Written by Daniele Giovannucci, President of the Committee on Sustainability Assessment (COSA)
Sustainability is defined and achieved in many ways. For two decades, standards and certifications have been a part of the discussion and have been put forward as a potential solution. The industry tends to divide along clear lines for or against them. There is also an increasing body of evidence, both pro and con, about how standards and certifications impact coffee growing communities across the globe in key factors such as productivity or climate change. Yet, the only evidence-based certainty that we have is that outcomes vary by place and conditions. So, then what is the rational choice if we value sustainability?
We can all agree on the starting point of the Global Coffee Platform (GCP). It is imperative to tackle sustainability challenges with a baseline of common principles, work collectively, and to eliminate the worst or “unacceptable” practices in the industry. It is important to also understand that in order to improve conditions we’ll need more than just checklists, standards, or projects. We need responsive management tools that inform us about the levels of sustainability in any supply chain.
Regardless of where you stand in relation to standards, they are not in and of themselves the solution – the bottom line is performance. A standard may be successful in one region or one topic but not necessarily in another.
We know from impact assessments using evidence-based scientific research that the needs of farmers and their communities do not often respond to one-size-fits-all approaches. Like different hybrids or varietals, adaptation to local conditions is key. So, how can organizations more effectively manage sustainability efforts that currently cost – and sometimes waste – hundreds of millions of dollars each year?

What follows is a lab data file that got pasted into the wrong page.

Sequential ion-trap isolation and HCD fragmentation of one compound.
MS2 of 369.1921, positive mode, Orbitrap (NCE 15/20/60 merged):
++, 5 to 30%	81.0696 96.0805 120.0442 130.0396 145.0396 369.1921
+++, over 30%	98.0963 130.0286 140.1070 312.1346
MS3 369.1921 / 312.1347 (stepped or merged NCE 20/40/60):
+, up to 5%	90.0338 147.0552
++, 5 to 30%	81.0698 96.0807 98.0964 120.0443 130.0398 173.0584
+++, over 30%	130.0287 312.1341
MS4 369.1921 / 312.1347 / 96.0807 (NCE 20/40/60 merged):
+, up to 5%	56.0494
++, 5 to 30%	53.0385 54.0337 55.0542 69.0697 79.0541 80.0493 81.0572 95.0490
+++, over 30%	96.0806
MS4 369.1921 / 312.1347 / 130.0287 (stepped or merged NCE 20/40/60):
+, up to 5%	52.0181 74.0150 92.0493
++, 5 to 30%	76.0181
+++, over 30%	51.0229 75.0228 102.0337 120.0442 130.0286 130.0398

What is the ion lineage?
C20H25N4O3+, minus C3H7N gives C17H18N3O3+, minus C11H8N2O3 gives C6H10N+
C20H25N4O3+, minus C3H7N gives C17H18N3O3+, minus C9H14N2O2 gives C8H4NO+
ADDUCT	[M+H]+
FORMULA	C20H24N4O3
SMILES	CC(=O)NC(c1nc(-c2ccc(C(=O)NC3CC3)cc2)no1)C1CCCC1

Sample COSA Performance Monitoring Dashboard
COSA argues that, just as in any successful business, there is a need for integrated Performance Measurement
systems. This means measuring the key elements that impact sustainability in real-time. This means doing it with efficiency, accuracy, and modest cost.
A supply chain may have good intentions or ideas but managers rarely have agile tools for measuring the success of their sustainability efforts until a year or more after the fact. Whether it is a small project or a major sustainability standard, we propose that when managers understand outcomes in real time, then they can correct their course quickly and are much more likely to achieve the results they want. This is critical if we want to scale up what is working, and some leading global firms, such as Nespresso and GCP Member JDE, are already taking this approach.
For more information or access to COSA’s Performance Monitoring tool, contact Jessica Mullan.